Silver is the best electrical conductor of all metals and is hence used in many electrical applications, particularly in conductors, switches, contacts and fuses. Contacts, a junction between two conductors that can be separated and through which a current can flow, account for the largest proportion of electrical demand.
Ordinary household wall switches, which normally carry high electric current for electrical appliances from irons to refrigerators, use silver. Silver is the metal of choice for switch contacts because it does not corrode, which would result in overheating, which could lead to fire. Today switch manufacturers play it safe by using high-performance silver for ordinary household switch and circuit breaker contacts. Less expensive metal contacts have high resistance which can overheat and cause a fire, says a major supplier of switch contacts. It is this consideration of liability that assures the public of continued preference for silver in switch contacts. With an increasing concern for quality, warranties become more important, and extended warranties mean that industry cannot chance even one failure in a million; that level of performance requires silver.
From the very beginning of electricity, silver has been the metal of choice for switch contacts because of its low contact resistance, high thermal conductivity, mechanical wear resistance, chemical stability (it does not corrode), low polymer formation (the build-up of an insulating carbon-polymer film over the contact as a consequence of arcing), and cost-effectiveness (it provides the longest functional life).
Films on other metals like copper, even when the corrosion is barely visible, cannot be tolerated. Over 50 categories of electrical components incorporating silver as the contact material are listed by The National Electrical Manufacturers Association, Washington, D.C. These range from silver thick films that are used to make membrane switches which carry 5 volts or less for electronic systems, to large circuit breaker contacts required to interrupt or close the circuits of 75,000-volt power distribution lines.
The use of silver for motor control switches is universal. In the home, wall switches, timing devices, thermostats, sump pumps, and virtually all electrical appliances use silver contacts. A typical washing machine requires 16 silver contacts to control its electric motor, pump, and gear clutch. A fully-equipped automobile may have over 40 silver-tipped switches to start the engine,activate power steering, brakes, windows, mirrors, locks, and other electrical accessories.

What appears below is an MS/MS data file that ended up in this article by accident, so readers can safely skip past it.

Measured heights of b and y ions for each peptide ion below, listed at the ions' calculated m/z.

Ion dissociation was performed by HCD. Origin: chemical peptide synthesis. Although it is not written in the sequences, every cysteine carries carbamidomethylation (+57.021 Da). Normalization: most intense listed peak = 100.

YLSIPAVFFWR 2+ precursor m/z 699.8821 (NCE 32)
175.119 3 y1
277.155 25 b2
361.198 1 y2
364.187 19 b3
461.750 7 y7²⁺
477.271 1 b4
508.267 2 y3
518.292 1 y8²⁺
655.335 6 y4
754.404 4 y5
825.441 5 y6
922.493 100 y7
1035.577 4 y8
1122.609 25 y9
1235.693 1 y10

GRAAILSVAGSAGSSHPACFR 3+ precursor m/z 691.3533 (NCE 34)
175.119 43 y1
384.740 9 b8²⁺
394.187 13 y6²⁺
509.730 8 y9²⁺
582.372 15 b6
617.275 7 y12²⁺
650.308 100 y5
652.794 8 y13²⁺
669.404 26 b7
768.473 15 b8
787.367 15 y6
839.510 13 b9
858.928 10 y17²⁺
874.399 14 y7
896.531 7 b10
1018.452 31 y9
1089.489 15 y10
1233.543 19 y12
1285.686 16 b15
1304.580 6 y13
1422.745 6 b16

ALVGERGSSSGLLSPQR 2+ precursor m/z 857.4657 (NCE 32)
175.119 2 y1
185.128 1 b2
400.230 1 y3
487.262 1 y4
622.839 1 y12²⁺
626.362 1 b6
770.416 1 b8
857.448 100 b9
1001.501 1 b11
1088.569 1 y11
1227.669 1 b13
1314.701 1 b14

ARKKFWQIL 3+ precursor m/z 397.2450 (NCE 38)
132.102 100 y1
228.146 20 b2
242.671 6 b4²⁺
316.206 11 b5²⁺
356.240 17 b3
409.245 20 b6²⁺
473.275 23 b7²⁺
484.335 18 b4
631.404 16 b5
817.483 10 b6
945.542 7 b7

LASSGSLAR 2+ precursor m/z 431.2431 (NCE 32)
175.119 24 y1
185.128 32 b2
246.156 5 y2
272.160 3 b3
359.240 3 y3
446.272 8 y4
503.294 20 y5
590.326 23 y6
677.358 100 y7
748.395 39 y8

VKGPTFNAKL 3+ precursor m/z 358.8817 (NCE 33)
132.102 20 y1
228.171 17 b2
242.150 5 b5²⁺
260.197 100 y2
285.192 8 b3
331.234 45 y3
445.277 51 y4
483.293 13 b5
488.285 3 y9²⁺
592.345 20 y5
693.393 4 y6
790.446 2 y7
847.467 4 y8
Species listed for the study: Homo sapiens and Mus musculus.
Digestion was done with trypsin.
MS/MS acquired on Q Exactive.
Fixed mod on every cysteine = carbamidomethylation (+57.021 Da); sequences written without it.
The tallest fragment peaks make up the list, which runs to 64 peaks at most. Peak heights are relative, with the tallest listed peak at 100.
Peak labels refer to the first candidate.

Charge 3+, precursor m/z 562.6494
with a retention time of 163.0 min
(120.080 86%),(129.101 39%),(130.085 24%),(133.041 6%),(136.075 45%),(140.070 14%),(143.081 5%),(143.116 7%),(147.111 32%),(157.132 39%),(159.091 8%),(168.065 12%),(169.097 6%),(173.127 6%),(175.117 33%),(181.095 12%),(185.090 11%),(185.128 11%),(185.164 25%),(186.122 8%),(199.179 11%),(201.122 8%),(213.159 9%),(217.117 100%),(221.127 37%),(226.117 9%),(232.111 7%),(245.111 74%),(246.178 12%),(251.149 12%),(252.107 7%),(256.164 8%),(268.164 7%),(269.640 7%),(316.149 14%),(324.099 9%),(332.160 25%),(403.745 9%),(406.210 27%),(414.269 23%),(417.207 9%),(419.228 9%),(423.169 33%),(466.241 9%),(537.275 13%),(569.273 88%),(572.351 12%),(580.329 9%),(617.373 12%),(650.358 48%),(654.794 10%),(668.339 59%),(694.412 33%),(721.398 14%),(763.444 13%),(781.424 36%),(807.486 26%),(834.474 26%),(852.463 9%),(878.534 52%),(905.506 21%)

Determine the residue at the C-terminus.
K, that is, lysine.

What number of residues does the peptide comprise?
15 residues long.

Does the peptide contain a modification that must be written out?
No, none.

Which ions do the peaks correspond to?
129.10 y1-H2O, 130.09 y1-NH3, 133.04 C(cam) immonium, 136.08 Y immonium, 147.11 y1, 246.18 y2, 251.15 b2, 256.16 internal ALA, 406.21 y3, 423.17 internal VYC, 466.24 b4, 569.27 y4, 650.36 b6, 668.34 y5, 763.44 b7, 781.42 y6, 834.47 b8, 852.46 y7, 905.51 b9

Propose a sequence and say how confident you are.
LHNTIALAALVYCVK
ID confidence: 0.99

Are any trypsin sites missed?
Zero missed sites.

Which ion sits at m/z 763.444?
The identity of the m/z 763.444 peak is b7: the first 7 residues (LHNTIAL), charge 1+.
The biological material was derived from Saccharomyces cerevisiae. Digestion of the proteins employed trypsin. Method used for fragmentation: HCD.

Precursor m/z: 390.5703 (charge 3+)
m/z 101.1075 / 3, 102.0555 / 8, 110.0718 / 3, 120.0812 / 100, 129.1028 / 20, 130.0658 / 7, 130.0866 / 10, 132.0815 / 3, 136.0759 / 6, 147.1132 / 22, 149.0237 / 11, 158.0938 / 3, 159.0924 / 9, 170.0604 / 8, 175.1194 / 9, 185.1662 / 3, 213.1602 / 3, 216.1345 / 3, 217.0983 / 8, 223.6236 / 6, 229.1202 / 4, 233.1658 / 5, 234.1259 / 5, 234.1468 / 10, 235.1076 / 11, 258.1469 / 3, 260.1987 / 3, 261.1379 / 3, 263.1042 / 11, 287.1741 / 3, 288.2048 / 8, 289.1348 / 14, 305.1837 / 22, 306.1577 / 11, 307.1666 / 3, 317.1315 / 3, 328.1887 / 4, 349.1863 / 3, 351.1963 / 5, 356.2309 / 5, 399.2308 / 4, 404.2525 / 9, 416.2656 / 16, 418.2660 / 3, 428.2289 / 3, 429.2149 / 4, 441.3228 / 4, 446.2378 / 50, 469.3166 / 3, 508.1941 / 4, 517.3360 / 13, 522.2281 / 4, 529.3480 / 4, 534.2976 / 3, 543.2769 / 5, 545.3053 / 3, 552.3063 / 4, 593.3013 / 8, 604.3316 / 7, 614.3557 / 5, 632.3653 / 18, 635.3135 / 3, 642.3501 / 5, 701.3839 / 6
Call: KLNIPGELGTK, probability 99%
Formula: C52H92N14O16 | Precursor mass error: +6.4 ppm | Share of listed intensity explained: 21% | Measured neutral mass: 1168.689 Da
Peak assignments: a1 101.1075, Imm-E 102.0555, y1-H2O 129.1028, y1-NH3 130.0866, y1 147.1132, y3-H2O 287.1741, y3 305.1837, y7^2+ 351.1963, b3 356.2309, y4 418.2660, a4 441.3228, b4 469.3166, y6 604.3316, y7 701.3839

Relays are another important market for silver contacts. Relays are used when low voltage switches (such as membrane switches) are used to activate considerably higher voltage or amperage switches. The increasing use of automated appliances has increased the number of silver contacts manufactured.
Electric motor control switches use the largest amount of silver for each contact. The range of applications is enormous, covering: washing machines, dryers, automobile accessories, vacuum cleaners, electric drills, elevators, escalators, machine tools, and so on up to railway locomotives and marine diesel engines. Silver contacts start motors, set them to run forward or reverse, or at partial or full power. The silver contacts carry electrical power ranging from a fraction of an ampere, for small appliances, to 600- ampere loads required for oil-well drilling motors; their performance is required to be flawless.
The circuit breaker is the second major user of silver for contacts. For circuit breakers, silver combines the highest heat conductivity and the highest electrical conductivity of all metals, with almost unlimited performance. Circuit breakers are used to interrupt loads ranging from 10 amperes (small household lines) to 4000 amperes (high-tension power lines).
The circuit breaker is the most demanding use of silver contacts because the temperature of the arc generated by the interruption of high electrical power often exceeds the melting point of silver. As a consequence, silver is alloyed or infiltrated into other metals such as Tungsten to provide long-term performance.
Silver is the best electrical and thermal conductor of all metals and is hence used in many electrical applications, particularly in conductors, switches, contacts and fuses. Contacts provide junctions between two conductors that can be separated and through which a current can flow, and account for the largest proportion of electrical demand.